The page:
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This book provides practical information for hardware and software engineers using the SystemVerilog language to verify electronic designs. The authors explain methodology concepts for constructing testbenches that are modular and reusable. The text includes extensive coverage of the SystemVerilog 3.1a constructs, and reviews SystemVerilog 3.0 topics such as interfaces and data types. Included are detailed explanations of Object Oriented Programming and information on testbenches, multithreaded code, and interfacing to hardware designs.…mehr

Produktbeschreibung
This book provides practical information for hardware and software engineers using the SystemVerilog language to verify electronic designs. The authors explain methodology concepts for constructing testbenches that are modular and reusable. The text includes extensive coverage of the SystemVerilog 3.1a constructs, and reviews SystemVerilog 3.0 topics such as interfaces and data types. Included are detailed explanations of Object Oriented Programming and information on testbenches, multithreaded code, and interfacing to hardware designs.


Dieser Download kann aus rechtlichen Gründen nur mit Rechnungsadresse in A, B, BG, CY, CZ, D, DK, EW, E, FIN, F, GB, GR, HR, H, IRL, I, LT, L, LR, M, NL, PL, P, R, S, SLO, SK ausgeliefert werden.

  • Produktdetails
  • Verlag: Springer-Verlag GmbH
  • Erscheinungstermin: 15.09.2006
  • Englisch
  • ISBN-13: 9780387270388
  • Artikelnr.: 37286864
Autorenporträt
Chris Spear has been working in the ASIC design and verification field for 30 years. He started his career with Digital Equipment Corporation (DEC) as a / CAD Engineer on DECsim, connecting the first Zycad box ever sold, and then a hardware Verification engineer for the VAX 8600, and a hardware behavioral simulation accelerator. He then moved on to Cadence where he was an Application Engineer for Verilog-XL, followed by a stint at Viewlogic. Chris is currently employed at Synopsys Inc. as a Verification Consultant, a title he created a dozen years ago. He has authored the first and second editions of SystemVerilog for Verification: A Guide to Learning the Testbench Language Features. Chris earned a BSEE from Cornell University in 1981. In his spare time, Chris enjoys road biking in the mountains and traveling with his wife. Greg Tumbush has been designing and verifying ASICs and FPGAs for 13 years. After working as a researcher in the Air Force Research Labs (AFRL) he moved to beautiful Colorado to work with Astek Corp as a Lead ASIC Design Engineer. He then began a 6 year career with Starkey Labs, AMI Semiconductor, and ON Semiconductor where he was an early adopter of SystemC and SystemVerilog. In 2008, Greg left ON Semiconductor to form Tumbush Enterprises, LLC where he has been consulting clients in the areas of design, verification, and backend to ensure first pass success. He is also a part time Instructor at the University of Colorado, Colorado Springs where he teaches senior and graduate level digital design and verification courses. He has numerous publications which can be viewed at www.tumbush.com. Greg earned a Ph.D. from the University of Cincinnati in 1998.
Inhaltsangabe
Verification Guidelines.- Data Types.- Procedural Statements and Routines.- Connecting the Testbench and Design.- Basic OOP.- Randomization.- Threads and Interprocess Communication.- Advanced OOP and Testbench Guidelines.- Functional Coverage.- Advanced Interfaces.- A Complete SystemVerilog Testbench.- Interfacing with C/C++.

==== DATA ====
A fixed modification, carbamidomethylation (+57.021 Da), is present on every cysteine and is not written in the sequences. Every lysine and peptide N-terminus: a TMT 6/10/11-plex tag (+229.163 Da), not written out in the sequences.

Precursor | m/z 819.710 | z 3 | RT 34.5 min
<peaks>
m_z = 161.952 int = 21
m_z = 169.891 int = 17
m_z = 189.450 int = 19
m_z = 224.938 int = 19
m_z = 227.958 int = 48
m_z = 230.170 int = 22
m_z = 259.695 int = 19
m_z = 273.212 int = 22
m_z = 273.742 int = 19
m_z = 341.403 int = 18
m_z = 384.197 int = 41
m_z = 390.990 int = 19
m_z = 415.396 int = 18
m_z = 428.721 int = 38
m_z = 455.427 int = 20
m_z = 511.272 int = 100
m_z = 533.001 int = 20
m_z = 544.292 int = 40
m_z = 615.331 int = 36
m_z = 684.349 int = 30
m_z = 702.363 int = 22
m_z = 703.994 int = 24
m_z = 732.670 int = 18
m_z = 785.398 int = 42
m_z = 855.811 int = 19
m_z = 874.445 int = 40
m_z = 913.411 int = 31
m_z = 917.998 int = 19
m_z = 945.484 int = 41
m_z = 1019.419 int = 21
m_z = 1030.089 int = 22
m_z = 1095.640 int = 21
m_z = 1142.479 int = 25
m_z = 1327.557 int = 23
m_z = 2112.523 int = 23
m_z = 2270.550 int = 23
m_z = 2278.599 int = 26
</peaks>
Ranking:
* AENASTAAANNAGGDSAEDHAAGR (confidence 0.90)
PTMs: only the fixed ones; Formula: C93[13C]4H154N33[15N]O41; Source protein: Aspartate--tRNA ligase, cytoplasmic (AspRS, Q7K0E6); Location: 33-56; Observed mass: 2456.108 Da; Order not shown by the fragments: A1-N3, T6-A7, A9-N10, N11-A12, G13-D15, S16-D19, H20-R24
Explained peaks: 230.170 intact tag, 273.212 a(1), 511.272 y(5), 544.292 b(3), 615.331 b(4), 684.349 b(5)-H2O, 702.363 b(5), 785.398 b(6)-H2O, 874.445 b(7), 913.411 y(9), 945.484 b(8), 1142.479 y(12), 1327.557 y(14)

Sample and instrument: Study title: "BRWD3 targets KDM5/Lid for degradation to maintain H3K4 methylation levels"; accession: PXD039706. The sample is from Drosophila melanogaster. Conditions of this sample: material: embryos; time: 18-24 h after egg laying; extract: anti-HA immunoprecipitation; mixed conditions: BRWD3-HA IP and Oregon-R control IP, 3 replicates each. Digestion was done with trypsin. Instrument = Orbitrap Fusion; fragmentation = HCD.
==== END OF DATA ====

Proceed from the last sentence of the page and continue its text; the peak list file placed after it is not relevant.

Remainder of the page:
1. Verification Guidelines.- 1.1 The Verification Process.- 1.2 The Verification Methodology Manual.- 1.3 Basic Testbench Functionality.- 1.4 Directed Testing.- 1.5 Methodology Basics.- 1.6 Constrained-Random Stimulus.- 1.7 What Should You Randomize?.- 1.8 Functional Coverage.- 1.9 Testbench Components.- 1.10 Layered Testbench.- 1.11 Building a Layered Testbench.- 1.12 Simulation Environment Phases.- 1.13 Maximum Code Reuse.- 1.14 Testbench Performance.- 1.15 Conclusion.- 2. Data Types.- 2.1 Built-in Data Types.- 2.2 Fixed-Size Arrays.- 2.3 Dynamic Arrays.- 2.4 Queues.- 2.5 Associative Arrays.- 2.6 Linked Lists.- 2.7 Array Methods.- 2.8 Choosing a Storage Type.- 2.9 Creating New Types with typedef.- 2.10 Creating User-Defined Structures.- 2.11 Type conversion.- 2.12 Enumerated Types.- 2.13 Constants.- 2.14 Strings.- 2.15 Expression Width.- 2.16 Conclusion.- 3. Procedural Statements and Routines.- 3.1 Procedural Statements.- 3.2 Tasks, Functions, and Void Functions.- 3.3 Task and Function Overview.- 3.4 Routine Arguments.- 3.5 Returning from a Routine.- 3.6 Local Data Storage.- 3.7 Time Values.- 3.8 Conclusion.- 4. Connecting The Testbench and Design.- 4.1 Separating the Testbench and Design.- 4.2 The Interface Construct.- 4.3 Stimulus Timing.- 4.4 Interface Driving and Sampling.- 4.5 Connecting It All Together.- 4.6 Top-Level Scope.- 4.7 Program - Module Interactions.- 4.8 SystemVerilog Assertions.- 4.9 The Four-Port ATM Router.- 4.10 The ref Port Direction.- 4.11 The End of Simulation.- 4.12 Directed Test for the LC3 Fetch Block.- 4.13 Conclusion.- 5. Basic Oop.- 5.1 Introduction.- 5.2 Think of Nouns, not Verbs.- 5.3 Your First Class.- 5.4 Where to Define a Class.- 5.5 OOP Terminology.- 5.6 Creating New Objects.- 5.7 Object Deallocation.- 5.8 Using Objects.- 5.9 Static Variables vs. Global Variables.- 5.10 Class Methods.- 5.11 Defining Methods Outside of the Class.- 5.12 Scoping Rules.- 5.13 Using One Class Inside Another.- 5.14 Understanding Dynamic Objects.- 5.15 Copying Objects.- 5.16 Public vs. Local.- 5.17 Straying Off Course.- 5.18 Building a Testbench.- 5.19 Conclusion.- 6. Randomization.- 6.1 Introduction.- 6.2 What to Randomize.- 6.3 Randomization in SystemVerilog.- 6.4 Constraint Details.- 6.5 Solution Probabilities.- 6.6 Controlling Multiple Constraint Blocks.- 6.7 Valid Constraints.- 6.8 In-line Constraints.- 6.9 The pre_randomize and post_randomize Functions.- 6.10 Random Number Functions.- 6.11 Constraints Tips and Techniques.- 6.12 Common Randomization Problems.- 6.13 Iterative and Array Constraints.- 6.14 Atomic Stimulus Generation vs. Scenario Generation.- 6.15 Random Control.- 6.16 Random Number Generators.- 6.17 Random Device Configuration.- 6.18 Conclusion.- 7. Threads and Interprocess Communication.- 7.1 Working with Threads.- 7.2 Disabling Threads.- 7.3 Interprocess Communication.- 7.4 Events.- 7.5 Semaphores.- 7.6 Mailboxes.- 7..- 7.7 Building a Testbench with Threads and IPC.- 7.8 Conclusion.- 8. Advanced Oop and Testbench Guidelines.- 8.1 Introduction to Inheritance.- 8.2 Blueprint Pattern.- 8.3 Downcasting and Virtual Methods.- 8.4 Composition, Inheritance, and Alternatives.- 8.5 Copying an Object.- 8.6 Abstract Classes and Pure Virtual Methods.- 8.7 Callbacks.- 8.8 Parameterized Classes.- 8.9 Conclusion.- 9. Functional Coverage.- 9.1 Coverage Types.- 9.2 Functional Coverage Strategies.- 9.3 Simple Functional Coverage Example.- 9.4 Anatomy of a Cover Group.- 9.5 Triggering a Cover Group.- 9.6 Data Sampling.- 9.7 Cross Coverage.- 9.8 Generic Cover Groups.- 9.9 Coverage Options.- 9.10 Analyzing Coverage Data.- 9.11 Measuring Coverage Statistics During Simulation.- 9.12 Conclusion.- 10. Advanced Interfaces.- 10.1 Virtual Interfaces with the ATM Router.- 10.2 Connecting to Multiple Design Configurations.- 10.3 Procedural Code in an Interface.- 10.4 Conclusion.- 11. A Complete Systemverilog Testbench.- 11.1 Design Blocks.- 11.2 Testbench Blocks.- 11.3 Alternate Tests.- 11.4 Conclusion.- 12. Interfacin